When you have cancer, you have plenty of things to worry about. But one New York doctor says you shouldn't have to worry about how you look.
Eva McDonald of Manhattan was diagnosed with head and neck cancer six years ago.
"I lost my hair on a different regimen," McDonald said. "It was upsetting but I could just throw on a wig and I wouldn't look any different."
The cancer has spread. She is on a new chemotherapy that has some new side effects.
"I got this acne-like rash on my face, really dry skin all over the rest of my body, some cracks on my fingertips and my feet," she said.
Her friends and family said they could barely notice it.
"But then I would go pick up my son from school and all the little kids would say 'Johnny's mommy, what happened to your face?'" she said. "Kids don't know how to lie."
At 33, Tom Allen Ryan got a diagnosis of colon cancer. He went through surgery and several rounds of chemo. But one of the chemo cocktails made his face break out.
"I didn't want to go outside. I became very withdrawn," he said. "I almost wanted to stop treatment that was how bad it got for me."
Both Eva and Tom went to see Dr. Mario Lacouture of Memorial Sloan-Kettering Cancer Center. The dermatologist specializes in treating cancer patients.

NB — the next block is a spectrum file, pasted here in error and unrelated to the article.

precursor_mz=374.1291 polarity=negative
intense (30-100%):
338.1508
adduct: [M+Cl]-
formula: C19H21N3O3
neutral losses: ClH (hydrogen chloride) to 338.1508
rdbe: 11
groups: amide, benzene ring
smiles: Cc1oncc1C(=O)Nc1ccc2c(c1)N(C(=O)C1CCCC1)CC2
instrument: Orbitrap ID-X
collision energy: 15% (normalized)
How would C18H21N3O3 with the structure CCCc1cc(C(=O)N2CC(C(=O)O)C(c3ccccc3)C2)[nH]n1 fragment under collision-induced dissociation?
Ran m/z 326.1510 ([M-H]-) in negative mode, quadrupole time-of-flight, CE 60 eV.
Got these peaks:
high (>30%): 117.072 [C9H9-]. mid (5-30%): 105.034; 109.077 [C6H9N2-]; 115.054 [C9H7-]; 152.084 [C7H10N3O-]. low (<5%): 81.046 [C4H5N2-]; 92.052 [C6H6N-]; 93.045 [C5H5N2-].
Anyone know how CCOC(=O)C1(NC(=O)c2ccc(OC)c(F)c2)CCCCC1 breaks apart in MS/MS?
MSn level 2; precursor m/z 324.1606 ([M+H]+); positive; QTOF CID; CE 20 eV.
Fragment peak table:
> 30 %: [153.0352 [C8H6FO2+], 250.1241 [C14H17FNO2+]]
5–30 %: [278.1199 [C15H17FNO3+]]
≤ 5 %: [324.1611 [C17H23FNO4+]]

"We use a variety of topical medications and creams or small surgical procedures to minimize rashes, skin growths of painful skin conditions in the nails that may result from chemotherapy," said Dr. Lacouture, who wrote a skin care guide for people living with cancer.
He said that many cancer patients suffer in silence.
"Many side effects they don't want to report to their oncologists, because they are afraid for their medicine to be decreased or to be interrupted," he said.
The doctor said that with some treatment, patients can improve their quality of life.
"Cancer takes enough from you, it doesn't need to take that away from you, too," McDonald said.
"I could have stay just sat at home and done nothing and hoped that it went away. But then that takes away from your life, from your family and that's what's it's all about," Dr. Lacouture said.
With more than 12 million cancer survivors in the United States, Dr. Lacouture said that a lot more people will experience side effects from cancer treatments.